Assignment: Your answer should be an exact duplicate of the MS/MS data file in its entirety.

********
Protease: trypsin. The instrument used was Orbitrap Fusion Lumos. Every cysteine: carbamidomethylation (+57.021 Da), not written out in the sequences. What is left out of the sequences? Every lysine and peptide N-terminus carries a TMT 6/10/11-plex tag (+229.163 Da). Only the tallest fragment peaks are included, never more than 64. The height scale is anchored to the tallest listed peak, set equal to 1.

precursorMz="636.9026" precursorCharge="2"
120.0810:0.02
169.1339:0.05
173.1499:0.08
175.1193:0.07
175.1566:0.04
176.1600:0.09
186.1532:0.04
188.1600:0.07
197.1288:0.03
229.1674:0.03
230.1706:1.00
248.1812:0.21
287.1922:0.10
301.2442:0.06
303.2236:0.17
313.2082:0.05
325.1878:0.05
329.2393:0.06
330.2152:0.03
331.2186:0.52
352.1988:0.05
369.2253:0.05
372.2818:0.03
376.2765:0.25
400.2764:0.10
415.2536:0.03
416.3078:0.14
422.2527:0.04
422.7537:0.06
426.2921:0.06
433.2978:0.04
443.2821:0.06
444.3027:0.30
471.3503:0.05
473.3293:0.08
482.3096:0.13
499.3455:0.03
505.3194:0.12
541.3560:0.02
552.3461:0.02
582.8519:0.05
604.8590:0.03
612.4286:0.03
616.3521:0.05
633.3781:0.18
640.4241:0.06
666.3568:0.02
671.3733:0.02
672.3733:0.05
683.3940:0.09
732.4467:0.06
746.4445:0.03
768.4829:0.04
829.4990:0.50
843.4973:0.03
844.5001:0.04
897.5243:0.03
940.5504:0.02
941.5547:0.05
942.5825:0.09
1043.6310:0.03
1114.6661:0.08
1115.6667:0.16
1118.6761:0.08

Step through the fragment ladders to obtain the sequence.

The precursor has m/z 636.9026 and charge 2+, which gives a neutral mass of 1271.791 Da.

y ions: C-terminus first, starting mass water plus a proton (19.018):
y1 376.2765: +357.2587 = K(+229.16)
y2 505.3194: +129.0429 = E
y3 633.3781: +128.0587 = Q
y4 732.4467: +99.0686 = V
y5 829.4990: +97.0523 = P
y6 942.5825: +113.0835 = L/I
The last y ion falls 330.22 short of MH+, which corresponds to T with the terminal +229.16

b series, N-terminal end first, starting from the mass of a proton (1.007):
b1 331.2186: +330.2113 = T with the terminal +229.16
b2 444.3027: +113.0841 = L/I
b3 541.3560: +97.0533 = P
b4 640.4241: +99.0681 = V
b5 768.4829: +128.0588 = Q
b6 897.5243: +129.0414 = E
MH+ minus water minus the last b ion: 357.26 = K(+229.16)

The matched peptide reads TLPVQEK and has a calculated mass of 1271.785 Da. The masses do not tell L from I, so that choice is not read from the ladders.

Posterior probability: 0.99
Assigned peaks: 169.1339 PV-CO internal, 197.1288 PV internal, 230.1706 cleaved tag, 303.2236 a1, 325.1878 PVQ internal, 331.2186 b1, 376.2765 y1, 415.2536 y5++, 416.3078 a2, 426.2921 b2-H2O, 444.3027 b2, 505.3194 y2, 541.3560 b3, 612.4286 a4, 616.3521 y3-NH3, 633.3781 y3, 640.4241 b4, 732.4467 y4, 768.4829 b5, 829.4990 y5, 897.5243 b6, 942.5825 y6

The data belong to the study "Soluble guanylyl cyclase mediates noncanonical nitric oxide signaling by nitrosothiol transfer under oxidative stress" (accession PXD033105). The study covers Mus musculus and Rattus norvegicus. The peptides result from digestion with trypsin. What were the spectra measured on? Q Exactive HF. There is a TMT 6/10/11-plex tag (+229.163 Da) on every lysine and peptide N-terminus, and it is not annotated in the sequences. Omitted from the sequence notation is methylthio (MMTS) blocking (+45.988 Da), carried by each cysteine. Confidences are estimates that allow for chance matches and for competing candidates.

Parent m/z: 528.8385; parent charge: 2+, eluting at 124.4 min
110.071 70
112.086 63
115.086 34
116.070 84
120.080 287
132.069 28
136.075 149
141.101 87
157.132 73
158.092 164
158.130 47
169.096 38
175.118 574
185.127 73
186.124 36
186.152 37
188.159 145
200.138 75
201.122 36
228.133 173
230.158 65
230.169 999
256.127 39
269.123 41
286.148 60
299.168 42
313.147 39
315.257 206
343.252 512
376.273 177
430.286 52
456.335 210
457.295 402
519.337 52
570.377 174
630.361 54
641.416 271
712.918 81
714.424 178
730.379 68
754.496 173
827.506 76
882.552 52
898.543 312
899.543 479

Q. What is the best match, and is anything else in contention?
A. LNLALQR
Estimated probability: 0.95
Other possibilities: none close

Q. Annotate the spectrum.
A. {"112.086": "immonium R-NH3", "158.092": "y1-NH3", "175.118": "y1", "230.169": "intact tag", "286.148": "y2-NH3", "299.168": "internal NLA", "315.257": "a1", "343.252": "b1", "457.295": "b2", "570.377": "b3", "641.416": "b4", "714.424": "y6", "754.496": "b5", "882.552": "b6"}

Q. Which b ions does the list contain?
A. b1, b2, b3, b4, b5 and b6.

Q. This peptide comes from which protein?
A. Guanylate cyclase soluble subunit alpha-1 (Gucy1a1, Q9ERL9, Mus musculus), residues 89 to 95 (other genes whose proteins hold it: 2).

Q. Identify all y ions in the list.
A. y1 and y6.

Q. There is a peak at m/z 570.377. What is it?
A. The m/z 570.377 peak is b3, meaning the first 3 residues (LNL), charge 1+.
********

Protease: trypsin. The instrument used was Orbitrap Fusion Lumos. Every cysteine: carbamidomethylation (+57.021 Da), not written out in the sequences. What is left out of the sequences? Every lysine and peptide N-terminus carries a TMT 6/10/11-plex tag (+229.163 Da). Only the tallest fragment peaks are included, never more than 64. The height scale is anchored to the tallest listed peak, set equal to 1.

precursorMz="636.9026" precursorCharge="2"
120.0810:0.02
169.1339:0.05
173.1499:0.08
175.1193:0.07
175.1566:0.04
176.1600:0.09
186.1532:0.04
188.1600:0.07
197.1288:0.03
229.1674:0.03
230.1706:1.00
248.1812:0.21
287.1922:0.10
301.2442:0.06
303.2236:0.17
313.2082:0.05
325.1878:0.05
329.2393:0.06
330.2152:0.03
331.2186:0.52
352.1988:0.05
369.2253:0.05
372.2818:0.03
376.2765:0.25
400.2764:0.10
415.2536:0.03
416.3078:0.14
422.2527:0.04
422.7537:0.06
426.2921:0.06
433.2978:0.04
443.2821:0.06
444.3027:0.30
471.3503:0.05
473.3293:0.08
482.3096:0.13
499.3455:0.03
505.3194:0.12
541.3560:0.02
552.3461:0.02
582.8519:0.05
604.8590:0.03
612.4286:0.03
616.3521:0.05
633.3781:0.18
640.4241:0.06
666.3568:0.02
671.3733:0.02
672.3733:0.05
683.3940:0.09
732.4467:0.06
746.4445:0.03
768.4829:0.04
829.4990:0.50
843.4973:0.03
844.5001:0.04
897.5243:0.03
940.5504:0.02
941.5547:0.05
942.5825:0.09
1043.6310:0.03
1114.6661:0.08
1115.6667:0.16
1118.6761:0.08

Step through the fragment ladders to obtain the sequence.

The precursor has m/z 636.9026 and charge 2+, which gives a neutral mass of 1271.791 Da.

y ions: C-terminus first, starting mass water plus a proton (19.018):
y1 376.2765: +357.2587 = K(+229.16)
y2 505.3194: +129.0429 = E
y3 633.3781: +128.0587 = Q
y4 732.4467: +99.0686 = V
y5 829.4990: +97.0523 = P
y6 942.5825: +113.0835 = L/I
The last y ion falls 330.22 short of MH+, which corresponds to T with the terminal +229.16

b series, N-terminal end first, starting from the mass of a proton (1.007):
b1 331.2186: +330.2113 = T with the terminal +229.16
b2 444.3027: +113.0841 = L/I
b3 541.3560: +97.0533 = P
b4 640.4241: +99.0681 = V
b5 768.4829: +128.0588 = Q
b6 897.5243: +129.0414 = E
MH+ minus water minus the last b ion: 357.26 = K(+229.16)

The matched peptide reads TLPVQEK and has a calculated mass of 1271.785 Da. The masses do not tell L from I, so that choice is not read from the ladders.

Posterior probability: 0.99
Assigned peaks: 169.1339 PV-CO internal, 197.1288 PV internal, 230.1706 cleaved tag, 303.2236 a1, 325.1878 PVQ internal, 331.2186 b1, 376.2765 y1, 415.2536 y5++, 416.3078 a2, 426.2921 b2-H2O, 444.3027 b2, 505.3194 y2, 541.3560 b3, 612.4286 a4, 616.3521 y3-NH3, 633.3781 y3, 640.4241 b4, 732.4467 y4, 768.4829 b5, 829.4990 y5, 897.5243 b6, 942.5825 y6

The data belong to the study "Soluble guanylyl cyclase mediates noncanonical nitric oxide signaling by nitrosothiol transfer under oxidative stress" (accession PXD033105). The study covers Mus musculus and Rattus norvegicus. The peptides result from digestion with trypsin. What were the spectra measured on? Q Exactive HF. There is a TMT 6/10/11-plex tag (+229.163 Da) on every lysine and peptide N-terminus, and it is not annotated in the sequences. Omitted from the sequence notation is methylthio (MMTS) blocking (+45.988 Da), carried by each cysteine. Confidences are estimates that allow for chance matches and for competing candidates.

Parent m/z: 528.8385; parent charge: 2+, eluting at 124.4 min
110.071 70
112.086 63
115.086 34
116.070 84
120.080 287
132.069 28
136.075 149
141.101 87
157.132 73
158.092 164
158.130 47
169.096 38
175.118 574
185.127 73
186.124 36
186.152 37
188.159 145
200.138 75
201.122 36
228.133 173
230.158 65
230.169 999
256.127 39
269.123 41
286.148 60
299.168 42
313.147 39
315.257 206
343.252 512
376.273 177
430.286 52
456.335 210
457.295 402
519.337 52
570.377 174
630.361 54
641.416 271
712.918 81
714.424 178
730.379 68
754.496 173
827.506 76
882.552 52
898.543 312
899.543 479

Q. What is the best match, and is anything else in contention?
A. LNLALQR
Estimated probability: 0.95
Other possibilities: none close

Q. Annotate the spectrum.
A. {"112.086": "immonium R-NH3", "158.092": "y1-NH3", "175.118": "y1", "230.169": "intact tag", "286.148": "y2-NH3", "299.168": "internal NLA", "315.257": "a1", "343.252": "b1", "457.295": "b2", "570.377": "b3", "641.416": "b4", "714.424": "y6", "754.496": "b5", "882.552": "b6"}

Q. Which b ions does the list contain?
A. b1, b2, b3, b4, b5 and b6.

Q. This peptide comes from which protein?
A. Guanylate cyclase soluble subunit alpha-1 (Gucy1a1, Q9ERL9, Mus musculus), residues 89 to 95 (other genes whose proteins hold it: 2).

Q. Identify all y ions in the list.
A. y1 and y6.

Q. There is a peak at m/z 570.377. What is it?
A. The m/z 570.377 peak is b3, meaning the first 3 residues (LNL), charge 1+.